Alabama lost a significant proportion of its routines after last season, and while the team’s previously established depth insulates a little against those losses, there’s still work to do. The Tide will be looking for 2-3 new (good) options on each event, many of which will need to come from the freshman class of four.
|ALABAMA 2018 – Returning routines|
Guerrero – 9.880
Armbrecht – 9.855
Winston – 9.850
Desch – 9.845
Childers – 9.840
Winston – 9.910
Mahoney – 9.860
Brannan – 9.825
Guerra – 9.800
Childers – 9.771
Armbrecht – 9.725
Guerrero – 9.945
Winston – 9.935
Childers – 9.865
Desch – 9.850
Armbrecht – 9.583
Winston – 9.945
Desch – 9.905
Guerra – 9.870
Guerrero – 9.865
Childers – 9.855
Armbrecht – 9.500
On the bright side, this class contains a major star and a wealth of potentially realistic routines. On the less bright side, we saw very few submissions from this group at the Halloween intrasquad (no vaults or floor routines from any of them). That’s a possible leg-health warning sign, but it’s still early.
It’s obviously not about talent for Key, a gymnast whose skill level and execution have set her up to be a 9.9+ NCAA gymnast since she was about 11. Key’s gymnastics should translate to NCAA quite nicely, meaning the only real obstacle between her and NCAA stardom will be health. We’ve seen Key complete a season just once in the last four years, so the hope is that NCAA can be a new lease on health for a partially broken elite (see: Bridget Sloan).
Key’s most famous and best event, especially in her junior days, was beam, and that’s where she’s most comfortably poised to shine for Alabama. It also happened to be the only apparatus on which she showed a complete routine at Ghosts and Goblins.
As an elite, Key’s beam routine deteriorated as she became not four years old anymore—and as TD insisted on keeping that whip-back-pike of a layout that would never get credit on this planet (not over it). Fortunately, NCAA composition allows for only Key’s best skills, like the superior switch 1/2, to be retained. This will be an anchor-level routine (though it would also be a good nominee for strategic mid-lineup placement).
On bars, Key has quite a large number of well-executed D elements to choose from, so it’s perhaps a bit of a letdown that Alabama is going the Shap-bail, no same-bar release route with her. In elite, the Jaeger and Pak were both among the best out there.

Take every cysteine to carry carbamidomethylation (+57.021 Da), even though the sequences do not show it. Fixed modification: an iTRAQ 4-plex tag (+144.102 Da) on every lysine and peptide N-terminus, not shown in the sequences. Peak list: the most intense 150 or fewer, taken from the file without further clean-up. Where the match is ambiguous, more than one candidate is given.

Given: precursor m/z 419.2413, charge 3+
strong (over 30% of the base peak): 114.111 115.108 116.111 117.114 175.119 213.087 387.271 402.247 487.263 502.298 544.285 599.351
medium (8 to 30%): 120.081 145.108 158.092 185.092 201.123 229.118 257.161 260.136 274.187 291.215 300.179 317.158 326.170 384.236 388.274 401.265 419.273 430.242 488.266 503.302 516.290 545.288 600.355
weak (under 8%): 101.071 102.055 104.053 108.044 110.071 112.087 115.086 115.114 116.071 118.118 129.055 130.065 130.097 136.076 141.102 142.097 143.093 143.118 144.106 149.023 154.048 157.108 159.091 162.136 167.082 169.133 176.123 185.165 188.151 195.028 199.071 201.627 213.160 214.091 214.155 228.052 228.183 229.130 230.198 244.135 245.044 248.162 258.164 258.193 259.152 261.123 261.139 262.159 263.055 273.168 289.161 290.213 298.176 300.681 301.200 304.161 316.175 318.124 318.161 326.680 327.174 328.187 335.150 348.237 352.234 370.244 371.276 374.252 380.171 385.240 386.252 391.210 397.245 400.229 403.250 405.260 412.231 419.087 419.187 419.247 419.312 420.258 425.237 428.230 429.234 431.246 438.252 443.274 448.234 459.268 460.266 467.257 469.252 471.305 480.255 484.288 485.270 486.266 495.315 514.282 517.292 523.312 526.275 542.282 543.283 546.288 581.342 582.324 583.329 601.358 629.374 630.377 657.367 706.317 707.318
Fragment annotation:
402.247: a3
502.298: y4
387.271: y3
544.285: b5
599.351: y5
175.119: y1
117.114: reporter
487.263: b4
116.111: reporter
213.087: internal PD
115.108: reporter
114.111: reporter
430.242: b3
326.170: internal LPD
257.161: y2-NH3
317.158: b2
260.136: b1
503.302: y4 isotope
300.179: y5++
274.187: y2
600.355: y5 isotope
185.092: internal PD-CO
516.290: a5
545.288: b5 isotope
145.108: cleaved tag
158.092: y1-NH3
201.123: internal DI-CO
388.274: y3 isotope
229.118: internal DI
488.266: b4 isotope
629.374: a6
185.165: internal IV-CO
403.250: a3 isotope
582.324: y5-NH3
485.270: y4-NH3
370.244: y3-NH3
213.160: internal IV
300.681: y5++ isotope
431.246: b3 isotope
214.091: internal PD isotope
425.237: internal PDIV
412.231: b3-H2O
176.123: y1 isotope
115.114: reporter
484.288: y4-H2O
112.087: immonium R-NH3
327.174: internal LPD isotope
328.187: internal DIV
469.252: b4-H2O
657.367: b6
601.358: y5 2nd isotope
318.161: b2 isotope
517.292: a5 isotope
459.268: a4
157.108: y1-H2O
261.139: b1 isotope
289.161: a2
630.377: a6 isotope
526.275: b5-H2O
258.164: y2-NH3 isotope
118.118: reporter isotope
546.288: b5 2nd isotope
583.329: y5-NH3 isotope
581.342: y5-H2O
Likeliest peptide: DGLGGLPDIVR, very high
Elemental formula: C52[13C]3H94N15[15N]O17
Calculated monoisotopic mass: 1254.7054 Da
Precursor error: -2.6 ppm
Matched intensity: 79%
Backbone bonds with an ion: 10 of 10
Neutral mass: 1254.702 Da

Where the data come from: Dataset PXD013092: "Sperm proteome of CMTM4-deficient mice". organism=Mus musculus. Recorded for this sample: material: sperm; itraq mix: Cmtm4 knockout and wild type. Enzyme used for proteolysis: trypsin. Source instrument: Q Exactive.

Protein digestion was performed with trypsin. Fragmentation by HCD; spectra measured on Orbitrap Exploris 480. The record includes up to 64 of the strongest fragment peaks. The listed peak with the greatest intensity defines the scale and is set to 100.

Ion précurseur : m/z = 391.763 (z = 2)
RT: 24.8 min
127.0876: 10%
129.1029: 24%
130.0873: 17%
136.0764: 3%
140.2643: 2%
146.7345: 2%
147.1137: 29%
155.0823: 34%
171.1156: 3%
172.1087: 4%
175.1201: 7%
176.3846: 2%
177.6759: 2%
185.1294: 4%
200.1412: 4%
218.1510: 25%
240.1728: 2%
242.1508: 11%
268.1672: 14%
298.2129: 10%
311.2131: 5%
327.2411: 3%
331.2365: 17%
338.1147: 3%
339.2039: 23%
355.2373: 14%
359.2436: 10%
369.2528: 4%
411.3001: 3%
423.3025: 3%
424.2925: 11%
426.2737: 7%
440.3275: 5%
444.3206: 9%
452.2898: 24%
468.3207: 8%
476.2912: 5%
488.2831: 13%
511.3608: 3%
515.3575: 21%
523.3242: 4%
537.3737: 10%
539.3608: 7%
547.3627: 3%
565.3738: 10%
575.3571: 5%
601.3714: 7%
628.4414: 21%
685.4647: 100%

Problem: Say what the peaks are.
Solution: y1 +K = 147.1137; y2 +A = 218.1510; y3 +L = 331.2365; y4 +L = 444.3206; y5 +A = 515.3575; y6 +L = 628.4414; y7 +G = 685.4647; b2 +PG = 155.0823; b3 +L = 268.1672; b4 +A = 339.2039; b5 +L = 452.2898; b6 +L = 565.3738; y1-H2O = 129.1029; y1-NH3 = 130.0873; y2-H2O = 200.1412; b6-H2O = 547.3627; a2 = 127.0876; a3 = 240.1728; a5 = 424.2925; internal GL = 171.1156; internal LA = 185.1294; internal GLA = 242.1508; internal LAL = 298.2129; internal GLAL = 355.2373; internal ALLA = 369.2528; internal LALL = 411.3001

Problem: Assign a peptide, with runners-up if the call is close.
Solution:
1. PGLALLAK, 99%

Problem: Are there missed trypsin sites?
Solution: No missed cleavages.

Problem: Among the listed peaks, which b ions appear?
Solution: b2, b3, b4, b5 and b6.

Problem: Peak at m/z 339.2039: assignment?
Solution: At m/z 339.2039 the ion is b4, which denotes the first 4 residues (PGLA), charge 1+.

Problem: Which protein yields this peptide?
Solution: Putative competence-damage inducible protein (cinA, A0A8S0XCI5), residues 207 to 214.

Still, with enough numbers, that routine will be easy for her to execute pristinely, depending on what the dismount ends up being. At G&G, Key warmed up a DLO 1/1 that didn’t look like the best option, so we’ll see what she shows up with in January.
On floor and vault, we’re in wait-and-see mode as to how…doing them…Key is right now, but in terms of her potential contribution, Alabama will be hoping to get not only execution but real difficulty out of her. Key has the typical top-level elite repertoire of E floor passes and should benefit from the fact that her best of the bunch was a double layout, the NCAA favorite, that wouldn’t need much adjustment to score well in college.
As for vault, Key’s hefty time spent with the DTY in elite should lead Alabama to have aspirations higher than a full. We’ll just need to see what emerges from the rubble.
In conclusion, she’s Bailie Key. She should be a starring all-arounder in college. That’s the expectation, and that’s what Alabama needs out of her to keep pace with the other top-6 teams, all of which are improving this season.
Belarus’s favorite daughter Kyushka Dicksenka (she just loves Maladzyechna in the springtime!) will finally get us to stop making Belarus jokes—except not really—by continuing her career at Alabama.
Dickson, a borderline elite/successful L10, should provide exactly the level of gymnastics necessary to make herself another real contender in the all-around for Alabama. I expect most of us aren’t really familiar with what Kylie Dickson’s gymnastics looks like at her best since she had to push the difficulty (and her own physical intactness) beyond her ability level in order to compete as an elite. When paring down to difficulty more in her wheelhouse, Dickson may surprise this season.